There are many factors drawing people to urban neighborhoods. Greater access to jobs, rich cultural experiences, educational opportunities, and access to resources to name a few, but without a doubt, urban living is growing. The United Nations estimates that by 2050, 68% of the world’s population will live in urban areas.
As our cities grow, it’s important to consider the impact these spaces have on the environment, wildlife, and people. While urban greening may have started as a beautification movement, it has increasingly grown to include a variety of efforts that improve the lives of people and wildlife in the area, make cities more pleasing, and mitigate health effects.
Environmentally, urban trees pump oxygen into the air around them, while absorbing large amounts of carbon dioxide. They can reduce air temperature and the effects of smog, and indirectly reduce energy needs and pollutant emissions from power plants. Plants can help cool cities through the water that evaporates from their leaves when exposed to the sun’s rays, and by shading surfaces that otherwise might have absorbed heat.
Greening urban environments can also provide significant habitat for wildlife, and offer vital refuges for rapidly vanishing biodiversity. Infrastructure considerations like protecting riparian corridors and floodplains, increasing the use of native plantings, green roofs, living walls, and tree canopies, creating urban lakes and ponds, and designing nesting sites throughout the community can provide places for wildlife to feed, rest, and breed-ensuring continued populations.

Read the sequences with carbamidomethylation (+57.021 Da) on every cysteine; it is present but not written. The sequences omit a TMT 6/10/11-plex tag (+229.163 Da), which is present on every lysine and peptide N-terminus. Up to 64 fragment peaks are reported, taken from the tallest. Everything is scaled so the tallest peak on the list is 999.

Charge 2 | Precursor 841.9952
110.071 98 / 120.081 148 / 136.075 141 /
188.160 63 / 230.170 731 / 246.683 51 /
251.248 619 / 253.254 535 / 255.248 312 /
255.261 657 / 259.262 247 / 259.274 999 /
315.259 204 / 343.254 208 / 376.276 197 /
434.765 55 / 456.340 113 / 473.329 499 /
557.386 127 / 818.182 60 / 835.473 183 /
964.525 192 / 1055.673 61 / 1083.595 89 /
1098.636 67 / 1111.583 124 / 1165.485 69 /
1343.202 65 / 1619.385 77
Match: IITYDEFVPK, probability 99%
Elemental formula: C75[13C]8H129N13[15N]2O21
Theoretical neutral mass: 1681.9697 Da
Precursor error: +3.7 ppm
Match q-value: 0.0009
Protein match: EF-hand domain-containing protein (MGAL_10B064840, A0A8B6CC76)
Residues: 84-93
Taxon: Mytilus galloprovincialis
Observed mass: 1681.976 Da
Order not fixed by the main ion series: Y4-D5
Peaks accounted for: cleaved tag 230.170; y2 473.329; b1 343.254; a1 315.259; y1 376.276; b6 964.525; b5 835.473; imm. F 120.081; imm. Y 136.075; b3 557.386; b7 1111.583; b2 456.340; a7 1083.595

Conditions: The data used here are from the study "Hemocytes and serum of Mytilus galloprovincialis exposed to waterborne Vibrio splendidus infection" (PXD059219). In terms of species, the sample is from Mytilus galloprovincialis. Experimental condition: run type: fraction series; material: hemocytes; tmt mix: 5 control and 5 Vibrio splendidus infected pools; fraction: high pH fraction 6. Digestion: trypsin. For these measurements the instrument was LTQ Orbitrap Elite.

For people, urban greenspace provides a multitude of benefits. Impervious surfaces contribute to heat island effects, creating potentially hazardous health conditions. Ensuring adequate green space can help mitigate this effect, so that people stay cooler despite rising temperatures. Nature integration brings beauty and a sense of calm to an otherwise bustling environment, promoting both physical and mental health, stress and anxiety reduction, improved cognitive functioning, lowered risks of depression, and overall greater mental and physical well-being.
A term that once just meant planting trees in cities has now grown to include a creative variety of green infrastructure that can take on a variety of forms, from small contributions like street trees to larger installation like parks and green spaces. Also, given the pandemic of 2020, the need for increased green space in crowded urban environments is more evident than ever before.